<We already had one thread about a drubbing and we certainly don't need another.:nah disagree:>
 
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lelliott19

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I, lelliott, being an officer in good standing <ummm cough> of the famed and ever valiant Knights of Edisto hereby dub thee, @ikesdad and @TnFed , Knights of Edisto!

Arise, brave knights, and go forth to honor all the "boy generals" and young officers who gave their life for the cause for which they fought: the intelligent and zealous young Brigadier General Micah Jenkins, the gallant Major John Pelham, and the courageous Colonel Isaac Avery, of the CS Army. The valiant Lieut. Willie Grout (the youngest Union officer killed in the Civil War,) the fearless Bvt. Brigadier General Henry Livermore Abbott, and the heroic Lieutenant Alonzo Cushing (honored a century and a half late,) of the US Army. And all the other young men, noted for feats of courage, who committed to the cause in which they believed, gave their lives while so doing. Arise, my brave knights, and go forth!
 

AUG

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Longstreet's corps was then sent to Georgia, and Jenkins fought at Chickamauga.
Just want to note that Jenkins and his brigade actually weren't engaged at Chickamauga; they arrived too late to take part in the battle. However, his brigade was the main Confederate force engaged in the battle of Wauhatchie at Chattanooga.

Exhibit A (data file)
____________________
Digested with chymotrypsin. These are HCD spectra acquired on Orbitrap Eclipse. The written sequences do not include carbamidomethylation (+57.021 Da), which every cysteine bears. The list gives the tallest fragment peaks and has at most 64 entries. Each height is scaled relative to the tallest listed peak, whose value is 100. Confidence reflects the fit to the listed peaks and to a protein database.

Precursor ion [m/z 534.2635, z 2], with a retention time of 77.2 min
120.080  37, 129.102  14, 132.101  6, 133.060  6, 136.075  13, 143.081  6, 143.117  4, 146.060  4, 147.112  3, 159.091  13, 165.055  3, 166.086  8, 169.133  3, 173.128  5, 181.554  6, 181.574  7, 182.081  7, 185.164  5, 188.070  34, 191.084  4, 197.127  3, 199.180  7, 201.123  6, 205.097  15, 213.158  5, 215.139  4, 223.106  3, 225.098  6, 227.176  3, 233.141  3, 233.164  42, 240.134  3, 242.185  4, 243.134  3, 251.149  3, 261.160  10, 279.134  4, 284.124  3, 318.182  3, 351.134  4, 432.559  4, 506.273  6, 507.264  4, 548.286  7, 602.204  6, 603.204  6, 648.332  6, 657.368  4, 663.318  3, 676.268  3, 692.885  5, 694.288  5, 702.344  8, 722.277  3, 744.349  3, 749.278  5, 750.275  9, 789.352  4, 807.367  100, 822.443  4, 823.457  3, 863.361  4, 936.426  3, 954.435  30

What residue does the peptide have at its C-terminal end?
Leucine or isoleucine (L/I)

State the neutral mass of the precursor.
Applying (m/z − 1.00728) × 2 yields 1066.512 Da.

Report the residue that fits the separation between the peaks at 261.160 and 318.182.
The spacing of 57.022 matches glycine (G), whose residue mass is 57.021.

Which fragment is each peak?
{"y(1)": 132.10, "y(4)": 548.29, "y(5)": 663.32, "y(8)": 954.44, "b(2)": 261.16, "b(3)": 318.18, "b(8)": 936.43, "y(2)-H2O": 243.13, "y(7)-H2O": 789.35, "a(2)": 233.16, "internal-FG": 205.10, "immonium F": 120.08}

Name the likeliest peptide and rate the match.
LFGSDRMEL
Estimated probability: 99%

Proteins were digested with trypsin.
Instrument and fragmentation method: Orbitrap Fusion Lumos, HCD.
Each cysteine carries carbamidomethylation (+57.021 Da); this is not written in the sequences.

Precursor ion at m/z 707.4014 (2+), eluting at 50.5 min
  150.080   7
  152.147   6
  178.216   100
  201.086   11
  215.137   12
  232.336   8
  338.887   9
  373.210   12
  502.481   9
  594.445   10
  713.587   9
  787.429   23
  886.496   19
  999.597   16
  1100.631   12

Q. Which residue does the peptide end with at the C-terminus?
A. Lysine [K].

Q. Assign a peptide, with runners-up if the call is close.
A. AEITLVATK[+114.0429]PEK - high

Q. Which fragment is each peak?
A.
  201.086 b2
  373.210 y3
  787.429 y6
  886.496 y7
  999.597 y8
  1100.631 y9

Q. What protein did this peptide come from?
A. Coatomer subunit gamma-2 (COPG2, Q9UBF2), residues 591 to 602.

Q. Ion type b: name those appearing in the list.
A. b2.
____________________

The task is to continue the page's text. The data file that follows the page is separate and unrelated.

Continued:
He temporarily commanded Richard H. Anderson's brigade at the battle of Seven Pines, receiving a wound to the knee. He was wounded again in the shoulder and chest at Second Manassas, and was recuperating during the Maryland Campaign.
At Glendale/Frayser's Farm he was also hit in the shoulder by a spent canister round, not piercing the skin but bruising it severely, and was hit in the breast and leg with spent shell fragments. He had a dozen other near misses in the battle, as detailed Here.
 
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TomV71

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Just want to note that Jenkins and his brigade actually weren't engaged at Chickamauga; they arrived too late to take part in the battle. However, his brigade was the main Confederate force engaged in the battle of Wauhatchie at Chattanooga.
Correct. Only three brigades from Hoods Division of Longstreets corps was present at Chickamauga on September 19, with an additional two brigades from McLaw's Division on September 20.
Jenkins and his brigade did not arrive until late on September 21.

Since Jenkins was senior, he was put in command of Hoods Division shortly after Chickamauga as replacement for Law who had taken command of the Division when Hood was wounded. Jenkins commanded Hoods Division until 1864 when C.W.Field took command of the Division in early 1864 as mentioned in the original post.

At Wauhatchie, even if Jenkins was commanding the division, he was in charge of own brigade under Col.Bratton and Benning's Brigade during the specific battle, while Law was in charge of his own and the Texas Brigade.